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Fortunately, he has many fine qualities compensating for this grievous lack.Turning from her husband George, consumer of sorbets, Fadiman again finds an ally in Kim.
Whatever the subject, Anne Fadiman overlooks nothing, imparts everything, and leaves you wanting more.” —Thomas Mallon“These are wonderful essays.
The writing is effortless, elegant, and clear, the subjects delightful or weighty or both. She is also the author of the essay collection Ex Libris and the editor of Rereadings: Seventeen Writers Revisit Books They Love.
Should you wish to attempt ice cream in this manner, please see page 57. Those who truly wake at sunset inhabit another world, one Fadiman prefers.
There’s the quiet, the sense of unity amongst night owls, the creative juices that flow when all is dark. (Rumblings about Twain and the n-word, as my college professors would say).
Fadiman’s winding sentences are finely wrought; the adjective that comes to mind is the rather archaic “charming.” Quoting her father, the late Clifton Fadiman, she writes: ...great writers are not machines that produce, out of nothingness, of series of words that happen to be more perfect than other people’s words; they are flawed mortals, often imprudent and uncivil, who are so large (that’s what greatness is: size) that every part of them deserves to be understood. Along with her brother, Kim, young Anne joyously netted prey and carefully dropped them into jars, where the poor insects expired in a cloud of carbon tetrachloride.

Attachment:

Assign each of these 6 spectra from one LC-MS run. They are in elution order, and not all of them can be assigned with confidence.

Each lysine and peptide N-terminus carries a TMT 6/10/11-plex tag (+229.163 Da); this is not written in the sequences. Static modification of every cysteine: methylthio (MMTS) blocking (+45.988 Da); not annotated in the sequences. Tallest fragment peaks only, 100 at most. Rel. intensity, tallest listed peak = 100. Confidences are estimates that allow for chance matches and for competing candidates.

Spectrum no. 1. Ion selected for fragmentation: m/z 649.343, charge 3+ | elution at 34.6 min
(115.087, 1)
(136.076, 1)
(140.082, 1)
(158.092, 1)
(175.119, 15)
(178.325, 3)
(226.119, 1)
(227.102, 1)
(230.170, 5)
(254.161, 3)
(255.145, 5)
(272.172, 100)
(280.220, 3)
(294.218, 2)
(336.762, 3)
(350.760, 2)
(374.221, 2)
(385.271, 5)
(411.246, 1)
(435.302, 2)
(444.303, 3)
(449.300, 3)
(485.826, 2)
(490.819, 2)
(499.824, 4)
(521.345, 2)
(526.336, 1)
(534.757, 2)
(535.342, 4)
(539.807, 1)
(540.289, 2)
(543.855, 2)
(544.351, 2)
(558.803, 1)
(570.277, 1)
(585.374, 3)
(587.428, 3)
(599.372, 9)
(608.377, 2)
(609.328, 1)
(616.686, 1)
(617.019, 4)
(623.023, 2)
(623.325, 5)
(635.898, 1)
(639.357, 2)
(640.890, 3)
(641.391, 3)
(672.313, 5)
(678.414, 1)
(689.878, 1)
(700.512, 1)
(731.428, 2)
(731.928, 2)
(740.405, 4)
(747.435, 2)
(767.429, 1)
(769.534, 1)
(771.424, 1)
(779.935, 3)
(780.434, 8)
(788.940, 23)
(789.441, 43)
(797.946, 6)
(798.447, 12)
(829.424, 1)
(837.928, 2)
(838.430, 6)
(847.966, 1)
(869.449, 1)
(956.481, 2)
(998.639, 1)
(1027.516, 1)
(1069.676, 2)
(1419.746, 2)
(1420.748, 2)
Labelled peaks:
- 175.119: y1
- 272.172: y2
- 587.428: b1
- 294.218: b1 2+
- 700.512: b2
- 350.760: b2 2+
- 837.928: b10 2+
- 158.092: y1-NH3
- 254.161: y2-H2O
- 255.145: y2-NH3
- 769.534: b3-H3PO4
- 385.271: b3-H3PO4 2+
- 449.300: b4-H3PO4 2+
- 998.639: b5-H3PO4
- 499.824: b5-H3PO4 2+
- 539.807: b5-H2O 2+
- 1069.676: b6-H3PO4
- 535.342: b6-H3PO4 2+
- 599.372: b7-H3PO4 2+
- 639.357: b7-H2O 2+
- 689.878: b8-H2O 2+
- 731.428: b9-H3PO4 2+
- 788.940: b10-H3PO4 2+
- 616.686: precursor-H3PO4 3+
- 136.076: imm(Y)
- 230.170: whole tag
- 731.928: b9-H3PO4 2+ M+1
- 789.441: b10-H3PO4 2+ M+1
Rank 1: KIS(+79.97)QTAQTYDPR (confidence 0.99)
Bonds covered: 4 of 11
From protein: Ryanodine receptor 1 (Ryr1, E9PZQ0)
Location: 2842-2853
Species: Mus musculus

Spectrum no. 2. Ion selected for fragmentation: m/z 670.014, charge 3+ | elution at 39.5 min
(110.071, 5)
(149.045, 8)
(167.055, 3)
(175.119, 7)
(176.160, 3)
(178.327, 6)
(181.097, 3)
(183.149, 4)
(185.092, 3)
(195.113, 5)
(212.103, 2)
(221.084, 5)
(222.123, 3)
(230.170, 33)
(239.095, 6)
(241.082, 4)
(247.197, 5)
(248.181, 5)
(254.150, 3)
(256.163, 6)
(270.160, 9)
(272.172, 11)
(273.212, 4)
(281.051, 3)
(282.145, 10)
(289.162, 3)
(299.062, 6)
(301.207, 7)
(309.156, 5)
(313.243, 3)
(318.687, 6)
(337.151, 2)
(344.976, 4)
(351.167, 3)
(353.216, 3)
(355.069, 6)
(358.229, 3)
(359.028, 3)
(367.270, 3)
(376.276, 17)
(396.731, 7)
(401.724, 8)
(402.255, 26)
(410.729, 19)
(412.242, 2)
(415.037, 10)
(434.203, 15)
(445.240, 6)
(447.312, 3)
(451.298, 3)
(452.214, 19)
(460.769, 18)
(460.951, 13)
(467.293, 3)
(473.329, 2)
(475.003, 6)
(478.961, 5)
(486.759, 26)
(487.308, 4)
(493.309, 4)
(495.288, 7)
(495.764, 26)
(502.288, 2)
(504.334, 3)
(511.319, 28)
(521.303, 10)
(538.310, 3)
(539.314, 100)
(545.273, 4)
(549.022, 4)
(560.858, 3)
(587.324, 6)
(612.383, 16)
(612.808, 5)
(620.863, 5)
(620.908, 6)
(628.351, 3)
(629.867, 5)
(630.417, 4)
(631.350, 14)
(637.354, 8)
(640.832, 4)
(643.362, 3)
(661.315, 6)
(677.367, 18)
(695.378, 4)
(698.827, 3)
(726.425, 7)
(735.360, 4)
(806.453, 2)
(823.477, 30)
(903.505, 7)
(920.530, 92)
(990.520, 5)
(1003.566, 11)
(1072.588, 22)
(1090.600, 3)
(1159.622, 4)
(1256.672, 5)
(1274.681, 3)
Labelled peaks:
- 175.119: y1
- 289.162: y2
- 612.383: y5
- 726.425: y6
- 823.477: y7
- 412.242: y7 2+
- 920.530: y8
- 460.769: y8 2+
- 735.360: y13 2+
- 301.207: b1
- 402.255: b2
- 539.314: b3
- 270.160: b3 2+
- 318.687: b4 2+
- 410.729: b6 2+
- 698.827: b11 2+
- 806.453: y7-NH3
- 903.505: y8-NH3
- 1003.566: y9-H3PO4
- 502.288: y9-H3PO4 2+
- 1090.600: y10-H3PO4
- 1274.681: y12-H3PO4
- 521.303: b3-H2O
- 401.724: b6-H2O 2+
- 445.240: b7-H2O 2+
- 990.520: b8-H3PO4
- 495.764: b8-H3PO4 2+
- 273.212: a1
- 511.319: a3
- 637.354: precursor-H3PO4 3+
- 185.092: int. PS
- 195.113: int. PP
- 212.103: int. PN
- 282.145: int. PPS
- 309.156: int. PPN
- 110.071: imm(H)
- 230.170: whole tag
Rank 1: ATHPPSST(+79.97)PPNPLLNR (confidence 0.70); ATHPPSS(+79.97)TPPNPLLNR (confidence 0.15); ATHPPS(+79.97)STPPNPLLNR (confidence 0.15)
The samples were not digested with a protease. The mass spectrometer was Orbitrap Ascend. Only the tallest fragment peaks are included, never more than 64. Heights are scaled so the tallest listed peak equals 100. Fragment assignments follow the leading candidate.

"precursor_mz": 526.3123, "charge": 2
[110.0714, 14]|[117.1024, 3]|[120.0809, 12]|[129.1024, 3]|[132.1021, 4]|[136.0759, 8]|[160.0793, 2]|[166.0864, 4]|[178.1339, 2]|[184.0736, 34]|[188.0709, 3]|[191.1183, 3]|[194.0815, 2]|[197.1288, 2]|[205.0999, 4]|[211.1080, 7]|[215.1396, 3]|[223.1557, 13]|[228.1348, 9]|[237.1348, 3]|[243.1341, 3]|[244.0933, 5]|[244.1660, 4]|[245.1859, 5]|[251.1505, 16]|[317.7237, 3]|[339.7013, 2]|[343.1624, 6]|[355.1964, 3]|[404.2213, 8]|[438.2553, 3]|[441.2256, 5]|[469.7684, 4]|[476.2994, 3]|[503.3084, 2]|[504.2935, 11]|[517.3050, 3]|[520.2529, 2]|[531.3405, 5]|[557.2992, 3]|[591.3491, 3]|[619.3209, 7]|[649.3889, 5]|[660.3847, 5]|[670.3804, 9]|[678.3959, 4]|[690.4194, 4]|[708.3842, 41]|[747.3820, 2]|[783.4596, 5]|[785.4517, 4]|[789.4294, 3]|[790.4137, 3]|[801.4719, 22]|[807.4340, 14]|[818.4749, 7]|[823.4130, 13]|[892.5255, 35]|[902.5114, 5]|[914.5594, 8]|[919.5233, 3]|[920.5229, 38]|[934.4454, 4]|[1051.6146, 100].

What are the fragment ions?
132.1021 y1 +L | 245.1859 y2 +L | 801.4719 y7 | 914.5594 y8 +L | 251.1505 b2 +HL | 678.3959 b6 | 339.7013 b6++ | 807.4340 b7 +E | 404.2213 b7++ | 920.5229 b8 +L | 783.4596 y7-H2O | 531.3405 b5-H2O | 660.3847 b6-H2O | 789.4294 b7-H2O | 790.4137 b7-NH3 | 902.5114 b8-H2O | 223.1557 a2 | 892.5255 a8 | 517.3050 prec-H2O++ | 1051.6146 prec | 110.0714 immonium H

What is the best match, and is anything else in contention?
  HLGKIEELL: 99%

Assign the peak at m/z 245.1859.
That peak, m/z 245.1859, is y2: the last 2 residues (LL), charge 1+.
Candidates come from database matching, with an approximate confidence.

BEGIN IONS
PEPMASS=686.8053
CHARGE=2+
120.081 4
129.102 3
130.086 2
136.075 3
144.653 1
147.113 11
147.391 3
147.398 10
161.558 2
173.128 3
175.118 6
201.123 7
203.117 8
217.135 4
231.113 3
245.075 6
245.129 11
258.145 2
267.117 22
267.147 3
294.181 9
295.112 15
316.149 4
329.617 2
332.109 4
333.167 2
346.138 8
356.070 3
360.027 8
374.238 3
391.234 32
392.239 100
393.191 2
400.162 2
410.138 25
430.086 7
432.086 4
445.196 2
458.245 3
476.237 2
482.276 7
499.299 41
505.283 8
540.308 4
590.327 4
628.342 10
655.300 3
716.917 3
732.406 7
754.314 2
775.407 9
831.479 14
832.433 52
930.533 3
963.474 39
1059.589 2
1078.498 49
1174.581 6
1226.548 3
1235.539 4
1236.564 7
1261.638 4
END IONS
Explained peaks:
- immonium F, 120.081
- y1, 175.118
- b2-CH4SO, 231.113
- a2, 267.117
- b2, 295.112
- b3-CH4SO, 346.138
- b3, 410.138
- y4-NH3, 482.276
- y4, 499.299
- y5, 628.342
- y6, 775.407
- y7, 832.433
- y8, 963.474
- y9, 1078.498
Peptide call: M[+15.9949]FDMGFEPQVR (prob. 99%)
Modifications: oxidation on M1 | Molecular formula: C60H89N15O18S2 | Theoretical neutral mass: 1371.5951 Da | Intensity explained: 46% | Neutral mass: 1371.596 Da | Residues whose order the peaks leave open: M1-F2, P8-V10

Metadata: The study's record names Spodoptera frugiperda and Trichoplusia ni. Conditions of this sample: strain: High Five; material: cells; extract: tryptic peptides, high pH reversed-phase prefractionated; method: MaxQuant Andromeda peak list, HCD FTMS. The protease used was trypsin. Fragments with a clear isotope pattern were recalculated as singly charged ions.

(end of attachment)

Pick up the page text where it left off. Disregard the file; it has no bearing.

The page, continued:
An exploration of the familiar essay, At Large variously examines lepidoptery, Charles Lamb, Samuel Taylor Coleridge, sleep, arctic exploration, flags, coffee and that most critical of substances, ice cream.Lamb, who cared for his sister Mary after she fatally stabbed their mother, penned many an essay while toiling in positively Dickensian conditions at the East India House, where he (poorly) tallied figures.Like his sister, he battled insanity, though somewhat more successfully.Those of us awake only against our insomniac wills at three a.m. “Procrustes and the Culture Wars” is an amazingly level take on the battles raging through the academy: should we read the “great works” for moral instruction or inherent value? Fadiman navigates us expertly through the shoals: we should read because it enriches us. The wrong recipient, mercifully, was amused.) Other essays are more elegiac in tone.We should not lump the writer in with his or her work -- imagine all the books we’d have to give up! “A piece of cotton,” is nominally about the United States flag but aptly describes how many of us felt after 9/11: sickened, saddened, enraged at our government, and how those mixed feelings told on our treatment of a red, white and blue bit of fabric.Forty years later, it is difficult to envision two children so enthralled by nature that they spend entire afternoons cataloging their natural finds, happily ignoring rap music, gaming and the Internet’s siren song.Certain women, myself amongst them, fall for a certain kind of man: irresponsible, plain of face, depressed, tending toward drug and/or alcohol addiction.Her perceptions are astute and her sensibility is so rich and sane no calculation could violate it.The personal essay was invented so that writers like Fadiman could practice it.” —Sven Birkerts“Limpid, learned, perspicacious--and relentless.Finally, we should be sufficiently broadminded to understand that Dickens wrote before the advent of feminism. Close in my affections for favorite essay in this collection is “Mail,” wherein Fadiman describes her late initiation into e-mail. “Moving” aptly captures the lunacy of the real estate market, along with the attendant anxieties of leaving a long-term habitation.Coming as she did from a life without cars, VCRs, compact disc players, and cellular telephones, this was quite the luddite’s leap, one that many readers of a certain age will empathize with. “Underwater,” written about the drowning death of a young man named Gary Hall, ends the collection on a somber, watchful note, not out of keeping with the moment.